When I was in fourth grade, I went through one of the hardest years in my life. Almost all of my friends stopped being friends with me, and I was teased and made fun of. One of the few things I remember about that year (Thank God, I don't have many memories of fourth and fifth grade), is that when I was in reading group, I would struggle when I read aloud. This was something which would continually follow me through school. I could read just fine, and I read a lot. However, when I read out loud, I stumbled over and mispronounced tons of words. I came to hate reading aloud, and it was like torture. When I was in sixth grade, I helped in the school library with two of my friends. We had three tasks we would do when we helped: check books in/out, shelve, and read a story to the kids who came in with their class. There were three of us helping, and we would rotate the tasks each day. I hated reading to the kids, even if I was just reading picture books. So my friend Britney and I switched our tasks on the day I would read. She read twice, and I checked books in/out twice. It was a perfect arrangement, and I was thrilled that I didn't have to read out loud.
This fear stayed with me through high school (especially hated reading Shakespeare out loud in class!). I got reading glasses when I started college, and even though it was easier to read, the fear of reading out loud was already built up. I didn't want to tear that wall down because I was unsure what it would be like.
Now, many, many years since I was in fourth grade, I work as a full time Library Technician. I never thought I would do storytimes, and I had no real desire to. I've been working with teens and kids in an after school program since the middle of February, and at the beginning of June, our Youth Servies Librarian left our branch. I was assigned Bilingual Storytime, which was pretty funny because I don't speak/read Spanish. However, I took the challenge, and I planned out a Bilingual storytime in which I could incorporate Spanish and English. Now we sing songs in Spanish, say the alphabet and numbers 1-10 in English and Spanish, read books in English (and a little Spanish), and say our colors in English and Spanish.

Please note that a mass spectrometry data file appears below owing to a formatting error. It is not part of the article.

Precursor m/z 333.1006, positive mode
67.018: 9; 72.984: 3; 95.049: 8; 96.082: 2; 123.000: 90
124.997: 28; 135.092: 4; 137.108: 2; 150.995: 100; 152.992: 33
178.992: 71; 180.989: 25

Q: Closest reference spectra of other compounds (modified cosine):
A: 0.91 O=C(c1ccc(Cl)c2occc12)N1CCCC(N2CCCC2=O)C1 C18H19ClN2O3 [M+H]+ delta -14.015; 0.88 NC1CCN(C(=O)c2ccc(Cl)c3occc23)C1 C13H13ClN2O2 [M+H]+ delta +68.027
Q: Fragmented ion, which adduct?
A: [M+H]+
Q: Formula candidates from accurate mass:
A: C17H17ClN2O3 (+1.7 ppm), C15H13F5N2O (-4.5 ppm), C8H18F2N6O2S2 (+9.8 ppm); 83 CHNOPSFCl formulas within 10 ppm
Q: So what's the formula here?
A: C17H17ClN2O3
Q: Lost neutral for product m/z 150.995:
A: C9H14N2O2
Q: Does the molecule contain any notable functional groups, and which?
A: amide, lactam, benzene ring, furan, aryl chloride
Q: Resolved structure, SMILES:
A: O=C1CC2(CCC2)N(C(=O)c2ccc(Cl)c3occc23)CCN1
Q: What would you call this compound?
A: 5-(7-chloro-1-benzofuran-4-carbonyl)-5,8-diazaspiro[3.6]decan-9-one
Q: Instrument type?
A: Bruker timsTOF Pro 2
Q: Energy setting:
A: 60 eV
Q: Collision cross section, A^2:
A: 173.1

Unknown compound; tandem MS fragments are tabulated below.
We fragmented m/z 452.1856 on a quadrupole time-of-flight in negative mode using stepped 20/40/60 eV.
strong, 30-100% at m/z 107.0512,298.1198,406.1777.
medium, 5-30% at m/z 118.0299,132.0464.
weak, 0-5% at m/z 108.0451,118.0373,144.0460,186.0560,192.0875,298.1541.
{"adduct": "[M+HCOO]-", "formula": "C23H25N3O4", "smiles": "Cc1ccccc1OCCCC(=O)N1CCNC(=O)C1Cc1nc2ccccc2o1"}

Today was my first day doing another storytime: Family Storytime. I was so nervous, even though I've been doing Bilingual for about five weeks. I couldn't believe how much I enjoy doing storytimes. I get to dance around with kids (which I'm used to doing with my three-year-old niece), and now I'm reading stories to kids as well.
Something which I spent so much of my life afraid of, I am now doing twice a week. I've learned that even if I mess something up while reading out loud, I just need to keep going and not worry/obsess about it. That's a great thing about little kids: they don't judge you for saying the wrong word or a word wrong.
Last year I participated in Nanowrimo in November. Basically, November is National Novel Writing month, and Nanowrimo gives authors a goal to write 50,000 words in a month. There are many local and national events to help writers meet their goals. One of such events is the night of Writing Dangerously. It's a Write-A-Thon in San Francisco in the Julia Morgan Ballroom, which is beautiful, for about seven hours. Writers from all over come here to network, eat, and, of course, write. Last year my friend Marisa and I took a three-day trip to San Francisco and had an incredible time! We were both so inspired by the experience that we want this to be a yearly occurrence.
To participate in the Write-A-Thon, one must raise $275 before one can RSVP. I would love to raise more than the entrance amount since the money raised goes to help children and adults get the encouragement, structure, and inspiration they need to achieve their creative potential. Proceeds from the event will fund National Novel Writing Month's free creative writing programs in hundreds of schools and communities around the world.
As someone who's wanted to be an author since I was nine, and someone who never had much structure or teaching about writing until I was 22 and in Lisa Shapiro's Novel Writing class, this means a lot to me. I'm grateful to everyone in my life, and I want what I now have to be open to others in all walks of their life.
Thank you everyone for your support, love, encouragement, critique, questions, interest, and kindness.
This is my webpage where you can donate to help me in this Write-A-Thon: http://www.stayclassy.org/fundraise?fcid=328019
Thank you, and God bless!
Aunt. Born Again Christian. Daughter. Friend. Geek. Librarian. Mother. Sister. Wife. Writer.